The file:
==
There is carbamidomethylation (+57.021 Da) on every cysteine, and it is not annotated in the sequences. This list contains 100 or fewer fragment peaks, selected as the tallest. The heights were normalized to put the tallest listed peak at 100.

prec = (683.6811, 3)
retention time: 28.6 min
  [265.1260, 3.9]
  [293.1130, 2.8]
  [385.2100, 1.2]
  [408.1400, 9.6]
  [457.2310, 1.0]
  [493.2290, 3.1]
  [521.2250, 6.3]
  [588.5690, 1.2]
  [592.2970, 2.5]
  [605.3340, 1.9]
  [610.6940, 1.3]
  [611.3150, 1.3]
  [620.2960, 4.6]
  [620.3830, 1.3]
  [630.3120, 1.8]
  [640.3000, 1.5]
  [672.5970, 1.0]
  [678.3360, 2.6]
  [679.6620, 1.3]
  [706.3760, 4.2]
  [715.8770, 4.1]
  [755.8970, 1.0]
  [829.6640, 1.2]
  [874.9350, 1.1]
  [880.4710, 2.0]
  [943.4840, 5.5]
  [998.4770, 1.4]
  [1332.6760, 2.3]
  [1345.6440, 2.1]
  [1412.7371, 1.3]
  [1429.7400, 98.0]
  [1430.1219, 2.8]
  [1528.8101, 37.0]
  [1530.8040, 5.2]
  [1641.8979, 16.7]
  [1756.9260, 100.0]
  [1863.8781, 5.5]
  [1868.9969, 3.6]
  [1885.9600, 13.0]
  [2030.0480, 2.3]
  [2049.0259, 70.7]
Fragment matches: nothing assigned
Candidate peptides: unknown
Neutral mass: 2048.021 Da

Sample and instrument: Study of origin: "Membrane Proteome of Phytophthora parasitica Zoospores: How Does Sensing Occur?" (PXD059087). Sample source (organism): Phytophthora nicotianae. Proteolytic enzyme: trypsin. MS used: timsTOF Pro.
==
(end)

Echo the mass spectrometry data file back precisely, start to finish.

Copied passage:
There is carbamidomethylation (+57.021 Da) on every cysteine, and it is not annotated in the sequences. This list contains 100 or fewer fragment peaks, selected as the tallest. The heights were normalized to put the tallest listed peak at 100.

prec = (683.6811, 3)
retention time: 28.6 min
  [265.1260, 3.9]
  [293.1130, 2.8]
  [385.2100, 1.2]
  [408.1400, 9.6]
  [457.2310, 1.0]
  [493.2290, 3.1]
  [521.2250, 6.3]
  [588.5690, 1.2]
  [592.2970, 2.5]
  [605.3340, 1.9]
  [610.6940, 1.3]
  [611.3150, 1.3]
  [620.2960, 4.6]
  [620.3830, 1.3]
  [630.3120, 1.8]
  [640.3000, 1.5]
  [672.5970, 1.0]
  [678.3360, 2.6]
  [679.6620, 1.3]
  [706.3760, 4.2]
  [715.8770, 4.1]
  [755.8970, 1.0]
  [829.6640, 1.2]
  [874.9350, 1.1]
  [880.4710, 2.0]
  [943.4840, 5.5]
  [998.4770, 1.4]
  [1332.6760, 2.3]
  [1345.6440, 2.1]
  [1412.7371, 1.3]
  [1429.7400, 98.0]
  [1430.1219, 2.8]
  [1528.8101, 37.0]
  [1530.8040, 5.2]
  [1641.8979, 16.7]
  [1756.9260, 100.0]
  [1863.8781, 5.5]
  [1868.9969, 3.6]
  [1885.9600, 13.0]
  [2030.0480, 2.3]
  [2049.0259, 70.7]
Fragment matches: nothing assigned
Candidate peptides: unknown
Neutral mass: 2048.021 Da

Sample and instrument: Study of origin: "Membrane Proteome of Phytophthora parasitica Zoospores: How Does Sensing Occur?" (PXD059087). Sample source (organism): Phytophthora nicotianae. Proteolytic enzyme: trypsin. MS used: timsTOF Pro.